The Islamic State is now on the run in Syria and Iraq. Following the terror group's defeat this summer in its self-declared Iraqi capital of Mosul, ISIS has now been driven from its Syrian stronghold of Raqqa. This comes more than four years after ISIS chief Abu Bakr al-Baghdadi declared his "Caliphate" from the pulpit of the al-Nuri mosque in Mosul.
ISIS's aim was a break from the more amorphous strategy of al-Qaeda, with the Caliphate meant to be a reestablishment of the Prophet Muhammad's theocratic state that would now extend out from the territory it was rapidly conquering in the war-torn areas of Iraq and Syria.
Now, the territory is being ceded just as quickly, a major blow to al-Baghdadi's ambitions. But ISIS was always more than just a land grab. The movement has simultaneously been invading the minds of Muslims around the world, inspiring unflagging devotion to the Salafist cause. Through social media and the Internet, al-Baghdadi's message has given rise to ISIS offshoots in all corners of the globe, where local military forces have had varying success in defeating jihadist insurgents.
In the Philippines, where for decades Muslim insurgency groups based predominantly in the southern islands have challenged Manila's authority, government forces have been battling ISIS rebels in the city of Marawi since May. Last Tuesday, the military declared victory.
Even when fighting together, Afghan and American forces are "not enough" to defeat the rebels.
The win came at a high cost. According to the Indonesia-based media outlet KBR, the violence in Marawi displaced some 400,000 residents, approximately 90% of the city's population. The displaced will have difficulty returning to their homes, as the city now lays in ruin. Moreover, the long-term battle against Islamic insurgency is bound to return to the region.
A similar story repeats around the world. It's the result of the franchise model that the Islamic State adopted and expanded from al-Qaeda. It surprised many Americans, in the midst of the media circus surrounding the deaths of four U.S. soldiers in Niger, that ISIS had taken up residence in the West African nation.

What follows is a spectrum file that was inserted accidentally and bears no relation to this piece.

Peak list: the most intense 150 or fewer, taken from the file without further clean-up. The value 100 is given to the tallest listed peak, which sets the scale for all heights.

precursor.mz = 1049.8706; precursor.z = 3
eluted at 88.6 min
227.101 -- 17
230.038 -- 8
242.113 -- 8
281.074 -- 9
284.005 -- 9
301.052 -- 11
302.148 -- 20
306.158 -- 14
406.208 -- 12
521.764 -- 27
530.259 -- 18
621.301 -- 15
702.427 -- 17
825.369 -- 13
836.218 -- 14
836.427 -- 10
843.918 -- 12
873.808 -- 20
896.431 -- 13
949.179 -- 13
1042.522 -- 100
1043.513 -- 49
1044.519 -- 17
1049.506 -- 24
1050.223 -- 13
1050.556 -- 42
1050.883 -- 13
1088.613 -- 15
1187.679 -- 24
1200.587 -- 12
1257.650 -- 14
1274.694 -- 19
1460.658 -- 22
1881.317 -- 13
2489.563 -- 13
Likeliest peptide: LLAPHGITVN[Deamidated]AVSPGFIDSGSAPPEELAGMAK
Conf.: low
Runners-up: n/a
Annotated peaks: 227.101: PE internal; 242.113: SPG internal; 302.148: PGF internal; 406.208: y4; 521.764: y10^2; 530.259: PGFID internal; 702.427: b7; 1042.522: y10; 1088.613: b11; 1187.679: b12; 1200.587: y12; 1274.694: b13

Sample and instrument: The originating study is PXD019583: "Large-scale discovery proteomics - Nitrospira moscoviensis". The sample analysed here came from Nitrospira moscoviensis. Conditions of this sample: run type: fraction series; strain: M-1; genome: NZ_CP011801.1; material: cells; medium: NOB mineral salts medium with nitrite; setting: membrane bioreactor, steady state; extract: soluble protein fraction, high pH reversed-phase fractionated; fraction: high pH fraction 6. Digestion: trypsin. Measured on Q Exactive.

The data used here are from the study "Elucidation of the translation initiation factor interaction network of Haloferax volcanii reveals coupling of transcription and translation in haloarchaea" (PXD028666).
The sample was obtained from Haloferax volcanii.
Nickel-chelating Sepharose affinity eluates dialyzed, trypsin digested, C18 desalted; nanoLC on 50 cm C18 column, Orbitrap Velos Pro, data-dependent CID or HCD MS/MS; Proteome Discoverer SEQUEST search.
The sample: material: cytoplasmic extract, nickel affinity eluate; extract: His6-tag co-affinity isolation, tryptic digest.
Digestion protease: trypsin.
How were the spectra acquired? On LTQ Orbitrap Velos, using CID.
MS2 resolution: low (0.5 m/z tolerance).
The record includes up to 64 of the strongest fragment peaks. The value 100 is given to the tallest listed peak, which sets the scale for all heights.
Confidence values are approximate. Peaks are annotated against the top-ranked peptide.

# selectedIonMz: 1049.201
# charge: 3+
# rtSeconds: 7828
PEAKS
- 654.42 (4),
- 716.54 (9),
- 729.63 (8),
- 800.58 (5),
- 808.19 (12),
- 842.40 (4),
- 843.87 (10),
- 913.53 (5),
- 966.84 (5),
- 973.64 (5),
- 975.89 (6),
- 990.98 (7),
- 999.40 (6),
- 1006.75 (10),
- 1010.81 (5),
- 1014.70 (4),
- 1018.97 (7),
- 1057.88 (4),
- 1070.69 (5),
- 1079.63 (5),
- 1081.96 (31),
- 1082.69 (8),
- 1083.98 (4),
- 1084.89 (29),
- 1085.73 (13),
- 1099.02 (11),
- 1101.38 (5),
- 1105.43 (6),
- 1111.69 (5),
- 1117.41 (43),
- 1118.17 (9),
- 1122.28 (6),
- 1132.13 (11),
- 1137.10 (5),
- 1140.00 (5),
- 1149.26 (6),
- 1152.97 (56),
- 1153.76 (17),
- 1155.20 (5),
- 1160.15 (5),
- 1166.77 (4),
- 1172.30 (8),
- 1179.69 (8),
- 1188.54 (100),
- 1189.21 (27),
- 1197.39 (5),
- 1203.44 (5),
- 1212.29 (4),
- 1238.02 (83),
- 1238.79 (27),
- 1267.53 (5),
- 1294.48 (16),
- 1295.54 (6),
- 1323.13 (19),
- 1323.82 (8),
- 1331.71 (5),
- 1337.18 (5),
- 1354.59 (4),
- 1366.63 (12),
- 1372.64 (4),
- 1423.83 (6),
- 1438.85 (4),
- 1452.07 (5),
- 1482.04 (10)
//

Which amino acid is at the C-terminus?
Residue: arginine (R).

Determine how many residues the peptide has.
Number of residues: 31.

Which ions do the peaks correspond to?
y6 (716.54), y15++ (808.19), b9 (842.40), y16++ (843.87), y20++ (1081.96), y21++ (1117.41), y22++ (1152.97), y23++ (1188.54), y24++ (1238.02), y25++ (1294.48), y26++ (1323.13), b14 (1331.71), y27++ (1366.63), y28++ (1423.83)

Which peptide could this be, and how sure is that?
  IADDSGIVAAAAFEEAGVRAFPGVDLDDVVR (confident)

To bring it full circle, the French daily Le Figaro features a reportage on the fortunes of ISIS In Afghanistan, the former home base of al-Qaeda. There, a branch of the group is gaining ground in the mountainous zone of Tora Bora, where Osama Bin Laden had sought refuge after orchestrating the 9/11 attacks.
"We're dealing with an ideological force that wants to expand at any cost," a Western diplomat told Le Figaro, adding that even when fighting together, Afghan and American forces are "not enough" to defeat the rebels.
Indeed, beyond what we call it or how it looks on a map, it is the idea of the Islamic State that is the hardest to defeat.
A court in Spain usurps custody of the one-year-old boy living with his mother in the "deep" part of the Galicia region, forced to instead live with his father in the southern city of Marbella, which the judge says is "cosmopolitan" with good schools and medical care. Women's rights groups have taken up the mother's case.
A Spanish court has ordered the withdrawal of a mother's custody of her one-year-old boy because she is living in the countryside in northwestern Spain, where the judge says the child won't have "opportunities for the proper development of his personality."
The case, reported Monday in La Voz de Galicia, has sparked outrage from a women's rights association but has also set off reactions from politicians of different stripes across the province of Galicia, defending the values of rural life.
Judge María Belén Ureña Carazo, of the family court of Marbella, a city on the southern coast of 141,000 people, has ordered the toddler to stay with father who lives in the city rather than with his mother because she was living in "deep Galicia" where the child would lack opportunities to "grow up in a happy environment."
Front page of La Voz de Galicia - October 25, 2021
Front page of La Voz de Galicia - Monday 25 October, 2021
Better in a "cosmopolitan" city?
The judge said Marbella, where the father lives, was a "cosmopolitan city" with "a good hospital" as well as "all kinds of schools" and thus provided a better environment for the child to thrive.
The mother has submitted a formal complaint to the General Council of the Judiciary that the family court magistrate had acted with "absolute contempt," her lawyer told La Voz de Galicia.
The mother quickly accumulated support from local politicians and civic organizations. The Clara Campoamor association described the judge's arguments as offensive, intolerable and typical of "an ignorant person who has not traveled much."
The Xunta de Galicia, the regional government, has addressed the case, saying that any place in Galicia meets the conditions to educate a minor. The Socialist party politician Pablo Arangüena tweeted that "it would not hurt part of the judiciary to spend a summer in Galicia."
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